A City of Santa Monica Superior Court judge has ordered a local landlord to pay $47,500 in fines and barred him from having direct contact with seven tenants at his Santa Monica apartment buildings.

The Santa Monica city attorney’s office sued landlord Isaac Gabriel under the California Unfair Competition Law, which prohibits illegal, unfair and fraudulent business practices.

The case marks the first time that the city has used the Unfair Competition Law against a landlord of a rent-controlled building, city attorney officials said.

Gabriel is the owner of apartment buildings at 1007 16th Street (four units) and 1035 Fifth Street (ten units) in Santa Monica.

A three-day trial was held before Judge Patricia Collins earlier this year and Collins issued a tentative decision Thursday, February 2nd.

The judgment became official Tuesday, March 7th.

The court ruled that Gabriel committed 17 illegal acts against tenants at his two Santa Monica apartment buildings. These acts include;

n stealing a TV satellite dish from the roof of a senior citizen tenant’s apartment;

n assaulting a tenant in his kitchen and robbing the tenant of his camera;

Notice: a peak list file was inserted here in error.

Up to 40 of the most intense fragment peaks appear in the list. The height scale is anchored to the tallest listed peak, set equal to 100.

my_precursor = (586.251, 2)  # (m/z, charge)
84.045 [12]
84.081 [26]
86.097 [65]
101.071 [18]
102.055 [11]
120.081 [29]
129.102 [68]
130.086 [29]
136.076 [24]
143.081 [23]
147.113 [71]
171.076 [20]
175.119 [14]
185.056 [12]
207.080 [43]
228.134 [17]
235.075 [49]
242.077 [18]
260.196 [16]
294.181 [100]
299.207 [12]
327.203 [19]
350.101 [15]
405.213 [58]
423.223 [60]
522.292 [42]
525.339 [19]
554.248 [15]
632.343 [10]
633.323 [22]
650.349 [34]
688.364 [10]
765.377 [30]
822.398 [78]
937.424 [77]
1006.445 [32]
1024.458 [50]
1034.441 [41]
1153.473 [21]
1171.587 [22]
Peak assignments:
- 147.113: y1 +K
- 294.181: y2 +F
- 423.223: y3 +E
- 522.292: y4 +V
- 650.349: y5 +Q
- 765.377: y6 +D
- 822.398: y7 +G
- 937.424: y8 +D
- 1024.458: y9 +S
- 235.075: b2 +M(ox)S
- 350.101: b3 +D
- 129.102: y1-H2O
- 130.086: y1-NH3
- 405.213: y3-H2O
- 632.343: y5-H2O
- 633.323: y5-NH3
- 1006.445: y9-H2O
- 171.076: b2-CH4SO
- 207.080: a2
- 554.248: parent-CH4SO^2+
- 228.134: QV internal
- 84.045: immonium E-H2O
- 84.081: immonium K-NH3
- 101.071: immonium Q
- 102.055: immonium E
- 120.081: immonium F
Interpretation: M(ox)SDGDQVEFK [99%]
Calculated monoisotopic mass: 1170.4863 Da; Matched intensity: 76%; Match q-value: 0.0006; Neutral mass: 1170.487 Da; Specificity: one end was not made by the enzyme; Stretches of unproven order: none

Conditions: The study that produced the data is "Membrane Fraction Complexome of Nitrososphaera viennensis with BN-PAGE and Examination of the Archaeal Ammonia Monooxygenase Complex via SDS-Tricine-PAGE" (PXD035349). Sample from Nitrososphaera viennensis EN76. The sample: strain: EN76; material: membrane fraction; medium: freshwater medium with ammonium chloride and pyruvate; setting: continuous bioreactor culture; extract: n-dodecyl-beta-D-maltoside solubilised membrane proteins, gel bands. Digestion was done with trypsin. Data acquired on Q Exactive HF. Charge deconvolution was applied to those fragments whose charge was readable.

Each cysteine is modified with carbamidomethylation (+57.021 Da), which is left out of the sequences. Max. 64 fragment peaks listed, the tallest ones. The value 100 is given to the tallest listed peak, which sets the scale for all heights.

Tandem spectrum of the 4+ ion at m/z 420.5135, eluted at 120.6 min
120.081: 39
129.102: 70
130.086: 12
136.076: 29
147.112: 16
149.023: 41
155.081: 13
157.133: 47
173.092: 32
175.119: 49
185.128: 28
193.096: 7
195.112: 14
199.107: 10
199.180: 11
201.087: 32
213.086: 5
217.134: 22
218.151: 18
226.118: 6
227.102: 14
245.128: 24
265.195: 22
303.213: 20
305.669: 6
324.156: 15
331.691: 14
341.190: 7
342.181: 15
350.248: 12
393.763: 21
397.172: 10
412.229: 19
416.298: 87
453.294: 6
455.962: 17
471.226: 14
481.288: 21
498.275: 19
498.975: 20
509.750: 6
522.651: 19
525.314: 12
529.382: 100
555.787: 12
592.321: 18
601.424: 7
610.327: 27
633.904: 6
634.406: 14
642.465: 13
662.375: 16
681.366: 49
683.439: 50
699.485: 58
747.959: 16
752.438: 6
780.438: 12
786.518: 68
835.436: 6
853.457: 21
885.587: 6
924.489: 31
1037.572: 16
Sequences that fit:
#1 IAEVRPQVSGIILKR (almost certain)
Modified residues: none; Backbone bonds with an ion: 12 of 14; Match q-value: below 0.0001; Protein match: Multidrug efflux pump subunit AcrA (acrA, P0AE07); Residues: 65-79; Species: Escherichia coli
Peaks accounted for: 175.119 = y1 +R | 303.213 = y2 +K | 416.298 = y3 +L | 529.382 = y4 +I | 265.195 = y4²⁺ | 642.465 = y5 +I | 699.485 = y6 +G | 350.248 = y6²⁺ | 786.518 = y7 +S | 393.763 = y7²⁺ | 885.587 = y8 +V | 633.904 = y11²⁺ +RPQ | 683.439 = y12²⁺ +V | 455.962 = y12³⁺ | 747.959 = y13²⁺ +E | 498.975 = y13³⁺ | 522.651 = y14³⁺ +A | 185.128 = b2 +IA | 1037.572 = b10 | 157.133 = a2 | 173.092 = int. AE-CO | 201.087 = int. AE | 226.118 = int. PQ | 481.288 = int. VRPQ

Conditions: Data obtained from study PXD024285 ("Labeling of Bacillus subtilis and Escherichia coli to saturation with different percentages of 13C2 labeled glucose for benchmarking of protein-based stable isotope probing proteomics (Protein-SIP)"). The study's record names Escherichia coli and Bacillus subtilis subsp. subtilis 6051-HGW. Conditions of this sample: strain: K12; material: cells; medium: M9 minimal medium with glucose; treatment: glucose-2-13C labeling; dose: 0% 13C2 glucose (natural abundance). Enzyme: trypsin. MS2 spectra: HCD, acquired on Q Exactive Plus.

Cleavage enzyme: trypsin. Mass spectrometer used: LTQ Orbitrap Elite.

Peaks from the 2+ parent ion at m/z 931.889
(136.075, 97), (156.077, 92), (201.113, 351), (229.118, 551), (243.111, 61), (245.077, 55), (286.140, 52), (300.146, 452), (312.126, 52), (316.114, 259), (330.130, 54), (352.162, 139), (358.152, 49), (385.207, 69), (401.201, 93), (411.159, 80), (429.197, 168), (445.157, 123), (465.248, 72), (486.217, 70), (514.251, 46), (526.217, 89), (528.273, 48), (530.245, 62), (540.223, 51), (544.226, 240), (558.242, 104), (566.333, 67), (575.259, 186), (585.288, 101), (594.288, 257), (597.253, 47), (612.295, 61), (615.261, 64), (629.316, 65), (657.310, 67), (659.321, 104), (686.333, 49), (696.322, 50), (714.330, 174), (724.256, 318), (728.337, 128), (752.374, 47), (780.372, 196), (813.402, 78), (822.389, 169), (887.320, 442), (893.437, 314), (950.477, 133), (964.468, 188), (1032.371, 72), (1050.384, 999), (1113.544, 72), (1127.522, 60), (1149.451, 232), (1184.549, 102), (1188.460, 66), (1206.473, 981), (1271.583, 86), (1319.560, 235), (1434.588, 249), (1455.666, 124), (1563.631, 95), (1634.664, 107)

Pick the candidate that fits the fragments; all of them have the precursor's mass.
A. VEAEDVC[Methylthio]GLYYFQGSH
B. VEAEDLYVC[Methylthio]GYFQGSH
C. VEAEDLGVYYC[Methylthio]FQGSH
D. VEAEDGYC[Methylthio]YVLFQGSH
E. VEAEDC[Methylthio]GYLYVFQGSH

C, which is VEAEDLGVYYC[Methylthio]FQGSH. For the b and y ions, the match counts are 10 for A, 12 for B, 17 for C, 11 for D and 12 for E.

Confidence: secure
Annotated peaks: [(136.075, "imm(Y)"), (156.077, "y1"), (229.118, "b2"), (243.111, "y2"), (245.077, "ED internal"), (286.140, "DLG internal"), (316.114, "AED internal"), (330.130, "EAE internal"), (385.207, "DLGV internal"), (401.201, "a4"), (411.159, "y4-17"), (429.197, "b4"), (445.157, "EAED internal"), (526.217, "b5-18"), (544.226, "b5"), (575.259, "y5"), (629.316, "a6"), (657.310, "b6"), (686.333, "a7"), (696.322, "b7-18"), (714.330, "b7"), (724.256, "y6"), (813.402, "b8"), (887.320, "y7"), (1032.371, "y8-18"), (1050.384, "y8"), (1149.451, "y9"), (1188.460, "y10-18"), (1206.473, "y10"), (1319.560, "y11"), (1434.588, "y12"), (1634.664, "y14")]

n invading the privacy of a tenant by vandalizing her property while she was away;

n illegally taking away laundry and cable TV services from tenants;

n repeatedly serving tenants with fraudulent notices; and

n illegally entering tenants’ apartments.

The court imposed on Gabriel the maximum fines allowed by law for the 17 violations, in part due to the chronic and serious nature of the violations and the long period over which they occurred, city attorney officials said.

The court judgment provides that:

n Gabriel must pay $47,500 in fines and penalties (half of the amount goes to Santa Monica’s Consumer Protection fund and half goes to Los Angeles County);

n Gabriel is permanently prohibited from coming within 30 feet of the seven tenants who testified, entering any of those tenants’ apartments and preventing those tenants from having laundry or cable TV services; and

n Gabriel must pay the city’s attorneys’ fees and court costs.

“Building owners need to know that repeated harassment of their tenants will not be tolerated in Santa Monica,” deputy city attorney Adam Radinsky said.

City attorney officials said Gabriel’s legal problems with the city go back many years.

In 1998 he was convicted of illegally locking out a Santa Monica tenant and taking the tenant’s personal property. He was sentenced to 30 days of house arrest and ordered to perform 480 hours of community service.

The city attorney’s office filed new charges in 1999 against Gabriel for harassment of a second tenant. The case was settled after a judge ordered Gabriel to perform repairs in the tenant’s apartment, forbade him from having further contact with the tenant and added one year to Gabriel’s probation from the first case.

City attorney’s office officials said that in the past several years they had received formal complaints from half a dozen additional tenants claiming misconduct by Gabriel, which led to the filing of the most recent lawsuit.